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Even now, Greece has no national plan to emerge from the crisis

22 June 2012 / 22:06:43  GRReporter
5753 reads

Anastasia Balezdrova

After political instability that lasted almost two months, Greece finally has a government. This has somewhat appeased its citizens and its European partners. GRReporter talked with one of the commentators of the big Greek daily, Ta Nea, Takis Theodoropoulos about whether it would manage to deal with the problems and what would be the causes if it failed.

Mr. Theodoropoulos, how do you see the new government?

We had reached a situation in which we did not know whether we would have a government or not. It lasted two months and this means that the political life of the country has reached zero point, if not dropped below it.

To be honest, I expected a more active participation of the parties that support the new cabinet. Their absence seems like fear of sharing the responsibility.

The cabinet can be defined as a government of New Democracy, involving some individuals who do not belong to this party. It involves all members of Kostas Karamanlis’ team from 2009, which dragged us into the catastrophe. On the other hand, I would say that the government involves some serious people, who inspire confidence, such as Minister of Finance Vassilis Rapanos and Minister of Administrative Reform Antonis Manitakis.

The question is whether this government will be able to work. I do not mean only how the parties that support it will manage to agree on the first problem in the relations with our European partners. It is more than certain that there will be such problems. Things are not easy.

The second issue is whether the government will be able to function, since none of the previous ones managed to do it for a simple reason: It is that all of them think of their things and promise different things without taking into account the basic problem of Greece at the moment. And it is that the country has no public administration. When it is absent, no country can function.

As we have seen, however, in the agreement between them, the three parties pledged to make no layoffs in the public sector. If they meet this obligation, they will have to reduce wages in order to achieve the budgetary targets. It is an open secret that the majority of civil servants stop working after a 30 % decrease. Therefore, the public administration once again will not be operating. How do you think the government could handle this situation?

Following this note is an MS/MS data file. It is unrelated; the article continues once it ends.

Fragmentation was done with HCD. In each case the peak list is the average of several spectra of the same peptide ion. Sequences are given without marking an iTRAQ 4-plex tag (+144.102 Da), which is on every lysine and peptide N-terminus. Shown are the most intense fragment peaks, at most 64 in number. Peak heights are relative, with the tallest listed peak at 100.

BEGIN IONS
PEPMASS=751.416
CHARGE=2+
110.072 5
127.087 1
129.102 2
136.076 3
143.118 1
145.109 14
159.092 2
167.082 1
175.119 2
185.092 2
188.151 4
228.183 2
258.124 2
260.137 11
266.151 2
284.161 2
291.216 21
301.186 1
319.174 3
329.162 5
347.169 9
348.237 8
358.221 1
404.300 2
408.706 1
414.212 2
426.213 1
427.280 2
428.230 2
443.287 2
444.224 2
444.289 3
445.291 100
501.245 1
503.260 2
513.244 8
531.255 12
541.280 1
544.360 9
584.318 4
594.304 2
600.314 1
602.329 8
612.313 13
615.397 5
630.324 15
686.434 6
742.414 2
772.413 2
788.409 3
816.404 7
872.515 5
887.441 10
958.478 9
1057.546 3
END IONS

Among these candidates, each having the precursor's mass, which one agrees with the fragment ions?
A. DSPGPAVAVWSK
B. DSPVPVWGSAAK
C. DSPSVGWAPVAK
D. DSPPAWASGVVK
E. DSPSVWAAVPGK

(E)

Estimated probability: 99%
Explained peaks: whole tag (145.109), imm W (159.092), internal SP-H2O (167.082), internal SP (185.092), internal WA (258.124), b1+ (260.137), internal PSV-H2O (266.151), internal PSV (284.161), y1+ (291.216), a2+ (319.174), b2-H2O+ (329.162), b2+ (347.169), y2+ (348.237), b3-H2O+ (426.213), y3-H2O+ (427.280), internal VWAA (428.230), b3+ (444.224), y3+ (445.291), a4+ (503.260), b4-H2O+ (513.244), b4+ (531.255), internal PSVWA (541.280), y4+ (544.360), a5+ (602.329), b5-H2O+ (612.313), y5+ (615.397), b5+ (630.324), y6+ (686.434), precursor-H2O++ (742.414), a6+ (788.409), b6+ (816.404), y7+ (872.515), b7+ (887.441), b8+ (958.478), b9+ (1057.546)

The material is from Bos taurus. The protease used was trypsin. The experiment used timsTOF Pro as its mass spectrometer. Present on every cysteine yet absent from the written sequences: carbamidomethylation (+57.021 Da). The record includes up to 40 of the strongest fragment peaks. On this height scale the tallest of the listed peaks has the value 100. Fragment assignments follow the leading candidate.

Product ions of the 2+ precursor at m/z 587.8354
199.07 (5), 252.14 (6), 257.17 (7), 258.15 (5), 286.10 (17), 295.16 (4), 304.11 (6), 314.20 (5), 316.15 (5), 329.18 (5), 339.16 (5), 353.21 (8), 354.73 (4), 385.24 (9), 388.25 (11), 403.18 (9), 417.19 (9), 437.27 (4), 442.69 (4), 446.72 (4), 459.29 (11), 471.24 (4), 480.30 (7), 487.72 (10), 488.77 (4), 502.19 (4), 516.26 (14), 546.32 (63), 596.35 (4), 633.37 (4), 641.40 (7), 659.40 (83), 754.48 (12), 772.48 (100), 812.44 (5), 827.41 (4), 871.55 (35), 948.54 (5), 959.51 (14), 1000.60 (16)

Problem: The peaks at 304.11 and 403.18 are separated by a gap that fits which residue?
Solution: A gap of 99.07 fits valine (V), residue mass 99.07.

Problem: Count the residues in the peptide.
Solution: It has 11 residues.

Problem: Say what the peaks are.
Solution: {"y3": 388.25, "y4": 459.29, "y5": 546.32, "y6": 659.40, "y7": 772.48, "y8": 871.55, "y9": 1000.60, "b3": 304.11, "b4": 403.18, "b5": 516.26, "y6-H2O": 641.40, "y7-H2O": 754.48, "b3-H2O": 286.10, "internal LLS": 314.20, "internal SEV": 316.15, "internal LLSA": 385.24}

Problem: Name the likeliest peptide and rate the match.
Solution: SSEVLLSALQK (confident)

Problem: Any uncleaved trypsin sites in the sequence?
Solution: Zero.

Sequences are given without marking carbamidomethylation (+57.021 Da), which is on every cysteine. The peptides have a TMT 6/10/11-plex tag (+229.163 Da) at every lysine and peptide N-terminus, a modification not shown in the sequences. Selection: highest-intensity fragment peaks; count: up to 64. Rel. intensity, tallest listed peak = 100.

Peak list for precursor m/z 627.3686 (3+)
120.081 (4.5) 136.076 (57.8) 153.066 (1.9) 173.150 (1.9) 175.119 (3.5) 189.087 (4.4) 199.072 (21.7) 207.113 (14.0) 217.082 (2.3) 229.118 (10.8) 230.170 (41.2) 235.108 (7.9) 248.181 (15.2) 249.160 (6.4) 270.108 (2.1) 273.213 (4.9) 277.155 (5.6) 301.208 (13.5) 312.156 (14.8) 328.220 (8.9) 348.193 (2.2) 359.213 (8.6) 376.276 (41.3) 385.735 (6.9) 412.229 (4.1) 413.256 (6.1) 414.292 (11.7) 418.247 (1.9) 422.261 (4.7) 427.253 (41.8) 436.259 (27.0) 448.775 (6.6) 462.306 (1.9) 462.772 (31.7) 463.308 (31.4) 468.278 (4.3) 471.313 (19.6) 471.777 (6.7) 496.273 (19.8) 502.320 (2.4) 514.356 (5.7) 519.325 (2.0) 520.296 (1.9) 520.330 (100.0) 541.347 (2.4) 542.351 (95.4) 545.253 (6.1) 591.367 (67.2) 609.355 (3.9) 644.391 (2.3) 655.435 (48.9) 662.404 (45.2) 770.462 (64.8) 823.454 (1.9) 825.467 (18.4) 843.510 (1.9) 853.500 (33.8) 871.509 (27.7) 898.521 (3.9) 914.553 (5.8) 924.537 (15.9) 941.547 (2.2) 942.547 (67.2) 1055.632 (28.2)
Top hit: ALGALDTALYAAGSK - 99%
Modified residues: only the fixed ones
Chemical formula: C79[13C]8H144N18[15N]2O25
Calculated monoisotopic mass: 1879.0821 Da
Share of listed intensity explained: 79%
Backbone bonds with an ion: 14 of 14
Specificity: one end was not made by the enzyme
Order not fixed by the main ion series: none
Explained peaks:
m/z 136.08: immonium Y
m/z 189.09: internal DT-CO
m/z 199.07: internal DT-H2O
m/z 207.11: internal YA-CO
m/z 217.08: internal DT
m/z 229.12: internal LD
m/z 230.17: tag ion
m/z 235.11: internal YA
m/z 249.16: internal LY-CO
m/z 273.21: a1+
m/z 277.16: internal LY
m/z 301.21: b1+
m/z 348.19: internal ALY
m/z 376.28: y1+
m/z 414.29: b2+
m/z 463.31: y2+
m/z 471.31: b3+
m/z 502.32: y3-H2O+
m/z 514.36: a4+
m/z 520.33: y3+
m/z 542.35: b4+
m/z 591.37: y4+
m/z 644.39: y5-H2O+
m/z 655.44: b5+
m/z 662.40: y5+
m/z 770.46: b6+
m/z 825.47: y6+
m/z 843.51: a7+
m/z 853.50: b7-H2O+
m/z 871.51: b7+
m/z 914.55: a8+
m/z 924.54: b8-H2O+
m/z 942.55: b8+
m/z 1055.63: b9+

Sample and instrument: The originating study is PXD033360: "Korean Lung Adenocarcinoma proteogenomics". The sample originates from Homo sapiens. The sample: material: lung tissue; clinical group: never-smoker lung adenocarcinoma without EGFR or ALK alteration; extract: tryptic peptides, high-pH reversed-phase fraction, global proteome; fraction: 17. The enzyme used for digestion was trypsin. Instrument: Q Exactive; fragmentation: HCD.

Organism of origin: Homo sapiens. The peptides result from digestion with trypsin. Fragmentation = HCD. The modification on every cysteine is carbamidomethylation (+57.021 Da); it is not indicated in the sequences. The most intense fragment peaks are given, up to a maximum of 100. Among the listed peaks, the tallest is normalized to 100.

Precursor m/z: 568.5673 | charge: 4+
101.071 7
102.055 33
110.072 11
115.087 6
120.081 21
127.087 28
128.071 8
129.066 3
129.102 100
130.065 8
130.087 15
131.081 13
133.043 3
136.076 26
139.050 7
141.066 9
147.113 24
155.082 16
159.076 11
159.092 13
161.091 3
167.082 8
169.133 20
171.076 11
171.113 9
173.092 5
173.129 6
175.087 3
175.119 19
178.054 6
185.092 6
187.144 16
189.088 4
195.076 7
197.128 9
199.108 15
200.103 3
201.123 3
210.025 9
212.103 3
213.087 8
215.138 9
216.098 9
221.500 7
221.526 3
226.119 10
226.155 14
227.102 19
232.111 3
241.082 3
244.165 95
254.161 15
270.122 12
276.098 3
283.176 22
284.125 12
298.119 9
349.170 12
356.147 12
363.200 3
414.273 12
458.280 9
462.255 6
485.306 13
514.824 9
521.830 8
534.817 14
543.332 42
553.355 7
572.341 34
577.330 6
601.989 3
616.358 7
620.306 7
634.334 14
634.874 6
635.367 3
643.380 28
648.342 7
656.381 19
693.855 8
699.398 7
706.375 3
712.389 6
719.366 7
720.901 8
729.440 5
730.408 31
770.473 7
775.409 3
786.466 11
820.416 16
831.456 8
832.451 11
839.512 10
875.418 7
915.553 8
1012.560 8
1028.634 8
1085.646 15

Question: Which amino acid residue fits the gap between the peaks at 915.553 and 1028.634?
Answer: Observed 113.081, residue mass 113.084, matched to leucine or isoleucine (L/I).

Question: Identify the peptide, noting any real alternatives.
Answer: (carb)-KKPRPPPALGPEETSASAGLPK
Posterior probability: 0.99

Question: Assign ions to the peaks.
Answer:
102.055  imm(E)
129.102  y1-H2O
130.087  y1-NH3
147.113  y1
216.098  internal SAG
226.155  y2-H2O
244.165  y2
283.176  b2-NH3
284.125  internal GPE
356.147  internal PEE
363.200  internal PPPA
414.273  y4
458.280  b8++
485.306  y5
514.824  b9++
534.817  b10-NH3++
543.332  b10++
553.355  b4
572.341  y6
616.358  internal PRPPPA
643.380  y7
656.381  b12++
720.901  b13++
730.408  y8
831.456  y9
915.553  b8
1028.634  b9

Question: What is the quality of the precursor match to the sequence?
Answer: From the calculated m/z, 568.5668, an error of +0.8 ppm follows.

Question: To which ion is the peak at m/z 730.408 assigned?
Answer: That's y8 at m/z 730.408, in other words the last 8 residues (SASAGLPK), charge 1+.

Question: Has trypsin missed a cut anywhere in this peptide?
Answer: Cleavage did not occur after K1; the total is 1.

Frankly, I do not know. Antonis Samaras yesterday called for "work, work, work." How many times have we heard those words? And what do they mean, anyway? Work is to walk from one office to another and carry files.

The question is: Are they able to evaluate employees in order to separate the healthy parts of the administration, to support them and to purge the "diseased tissue"? Nothing indicates that they are able to do it. Not intending to be a prophet of bad events but I think that the moment we face this problem, Greece will return in a few months to the position it was in a few days ago. But under bad conditions, because time is passing to our detriment. I can definitely say I am pessimistic and I sincerely hope that the events will refute me.

On the other hand, we have an opposition, which I think is not able to offer a convincing plan for governing. It is only able to reproach the government like we the journalists do. But we are not the opposition, we are only commenting on the events.

Is the promise of renegotiating the terms of the memorandum the parties have made reasonable?

Yes, we could say that it is reasonable. The ambiguity is that they use the term "renegotiation" without explaining what this means. It is assumed that they would initially start with extending the term of the payment of duties. It is also assumed that some circles in Europe accept this to some extent. What will happen after that? What is it they intend to renegotiate?

My position is that unless the problem of public administration is solved, Greece has no argument to negotiate. This is a mistake made from the outset by the first government of George Papandreou. In my opinion, the first mistake for which we are paying now is that when it became clear how deep the crisis was, the government of Papandreou did not draw up a national plan to emerge from it but went to our European partners and said, "tell us what to do." And they told us what to do. I still doubt that we have a plan even today.

Do you expect the protests to intensify if the government decides to further cut wages and raise taxes despite the promise that it would not do so?
 
I think the only reason that there are no protests is because people are already very tired and hopeless. But the fact is that they will collapse the few standing parts of society.

We know very well that the problem of not only Greece but also across Europe, which is quite pressing here, is the middle class. It is the biggest victim of the crisis. Those who are very wealthy have not been affected and unfortunately, the very poor were poor before that. The middle class is the one that has planned its life in one way and the events developed in the opposite direction. The middle class supported the two major parties in Greece, PASOK and New Democracy, and that is why they broke up. I am not sure how democracy can function without the middle class because we know from history that it has just put it to the fore. The big problem in Europe is focused right here.

We have seen that small reformist parties had no success in the elections. Why can’t they find response in society?

Tags: PoliticsPublic administrationRenegotiationOppositionTakis Theodoropoulos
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